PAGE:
Geology 140 - Environmental Geology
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How to Revise Your Paper

Paper due date: 11/18


Please read the points below with an open mind. Some of them directly contradict your previous writing teachers. Those teachers were not wrong; they were just teaching you a particular genre: the student research report. Now I want you to learn a different genre: the technical position paper. Even if you don't plan to be a scientist or engineer, this style of writing is very similar to many professional genres of writing, including proposals, reports to clients, and project critiques. So you will learn a style of writing that can be very useful to you in the future. Honest.

1. Using quotes: I know you all have been taught a method for writing term papers in which you quote some source in support of every point you make. We don't do this in science, where the authority rests in the evidence itself, not in the words that express it or the person talking. So there should be few, if any, quotes in your paper. Only use direct quotes when the actual words in the quote matter, and other words will not do. This is almost never the case.

Instead of quotes, you should be using the information in the quotes appropriately synthesized into theses or arguments. You can combine information from multiple sources. Suppose Mr. Smith has info on electrical power generation and Mr. Jones has info on greenhouse gases. You could say (and I made these numbers up):

Nuclear power supplies 40% of our electrical power, while contributing only 2% of our carbon emissions (Smith, 2007; Jones, 2006).

If I had tried to do this with quotes, it would have taken three times as much room with one tenth the impact. Using the information rather than quotes will let you structure the information in the best possible way for your purposes.

You should find that getting rid of the quotes makes the paper flow better. It will also reduce the repetition of information many of you had, and should free up space for more in-depth analysis. In short, it will make your paper much better.

2. Writing a good introduction: Many of you were taught the inverted triangle intro, where you start general and focus in to the specific thesis statement in the last sentence. This style is almost never used in the professional or technical world. Instead, I want you to start strong. Your very first sentence needs to convince me to read the paper. So there should be no bland, "Many factors are important in thinking about climate change" kind of openings.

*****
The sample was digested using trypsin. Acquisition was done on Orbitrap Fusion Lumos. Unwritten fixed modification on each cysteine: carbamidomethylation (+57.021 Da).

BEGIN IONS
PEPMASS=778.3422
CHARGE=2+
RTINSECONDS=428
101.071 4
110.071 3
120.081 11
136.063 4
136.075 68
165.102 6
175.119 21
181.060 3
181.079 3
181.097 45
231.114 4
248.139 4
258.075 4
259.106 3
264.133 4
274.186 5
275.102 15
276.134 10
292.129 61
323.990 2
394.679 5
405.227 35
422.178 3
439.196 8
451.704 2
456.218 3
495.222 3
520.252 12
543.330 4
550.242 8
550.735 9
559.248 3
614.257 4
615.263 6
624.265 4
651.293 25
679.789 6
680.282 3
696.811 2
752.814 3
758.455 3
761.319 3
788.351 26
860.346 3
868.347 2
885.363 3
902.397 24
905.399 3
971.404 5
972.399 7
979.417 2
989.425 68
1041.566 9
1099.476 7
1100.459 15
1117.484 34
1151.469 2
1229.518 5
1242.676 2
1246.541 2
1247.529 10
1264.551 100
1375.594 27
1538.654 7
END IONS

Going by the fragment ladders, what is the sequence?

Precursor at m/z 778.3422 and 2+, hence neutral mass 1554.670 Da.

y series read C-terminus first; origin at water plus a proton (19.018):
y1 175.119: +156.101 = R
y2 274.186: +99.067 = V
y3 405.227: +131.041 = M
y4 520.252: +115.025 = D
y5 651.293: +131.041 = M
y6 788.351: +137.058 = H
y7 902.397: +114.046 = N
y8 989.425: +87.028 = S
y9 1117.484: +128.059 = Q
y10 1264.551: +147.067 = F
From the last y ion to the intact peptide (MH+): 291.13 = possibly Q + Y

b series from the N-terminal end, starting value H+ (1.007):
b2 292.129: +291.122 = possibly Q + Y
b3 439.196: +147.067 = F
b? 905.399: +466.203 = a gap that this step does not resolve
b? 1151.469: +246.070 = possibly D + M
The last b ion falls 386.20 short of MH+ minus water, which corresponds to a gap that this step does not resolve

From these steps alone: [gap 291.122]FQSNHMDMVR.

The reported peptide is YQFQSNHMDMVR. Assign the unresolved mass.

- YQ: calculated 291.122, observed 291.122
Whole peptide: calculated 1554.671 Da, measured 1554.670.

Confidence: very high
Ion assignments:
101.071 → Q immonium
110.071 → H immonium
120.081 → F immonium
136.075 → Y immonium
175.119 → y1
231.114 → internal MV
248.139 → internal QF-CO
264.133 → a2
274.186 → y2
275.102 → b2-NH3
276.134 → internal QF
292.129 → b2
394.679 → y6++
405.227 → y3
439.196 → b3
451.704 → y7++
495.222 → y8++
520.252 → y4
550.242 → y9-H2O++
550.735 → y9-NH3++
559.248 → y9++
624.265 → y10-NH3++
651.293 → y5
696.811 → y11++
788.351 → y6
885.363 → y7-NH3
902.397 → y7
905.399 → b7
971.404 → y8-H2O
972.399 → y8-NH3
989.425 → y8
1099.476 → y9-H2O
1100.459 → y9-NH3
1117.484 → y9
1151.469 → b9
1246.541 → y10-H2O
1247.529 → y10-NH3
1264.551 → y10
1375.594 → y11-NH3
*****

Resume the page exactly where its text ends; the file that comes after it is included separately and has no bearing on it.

Your introduction should do three things, in this order:


4. Citations and Reference lists: Please use APA style. This means that citations are embedded in the text like this (Kusnick, 2008), not listed as footnotes. Citations are (Author, year). You only need a page number if you directly quote the author, which of course you're not going to do ;-)

You must use a citation every time you use i) a piece of factual information or ii) an opinion from another author. So there should be many citations studding the text. If all of a paragraph is using information from one source, include a citation at the end of the first and last sentences of the paragraph. There is a whole handout on the Web site on citation and bibliographic formatting; you can find the link on the course schedule.

Your reference list should be alphabetical by author. If there is no personal author (as on a government Web site, for example), then the agency or organization responsible for the document or Web page is the author. The name in the citation should be the same name that the reference is alphabetized by, so the reader can easily find the reference in your list.

5. Tone: You should aim for a very direct, clear style of writing. I usually see three common problems:

6. Tightening up the paper: The best way to write a good paper is to write too much and then throw away the bad stuff. I usually see only a couple papers that can afford to do that. So my best advice for almost everyone is:

7. How your paper is being judged: Always read both the prompt and the rubric carefully so you know what you are aiming for. There is a complete grading standard on the paper assignment on the course Web site. Here's my shorthand way of thinking about the grade. If we were a company, with me the boss and you my employees:

8. Last but not least - go back and carefully read the prompt for the paper. Make sure you have done everything that is required in the assignment. The best way to succeed in a writing task (in fact, in almost anything you will do in your professional life) is to find out exactly what is expected of you, and then do it. Really simple idea, but amazingly few people actually do it.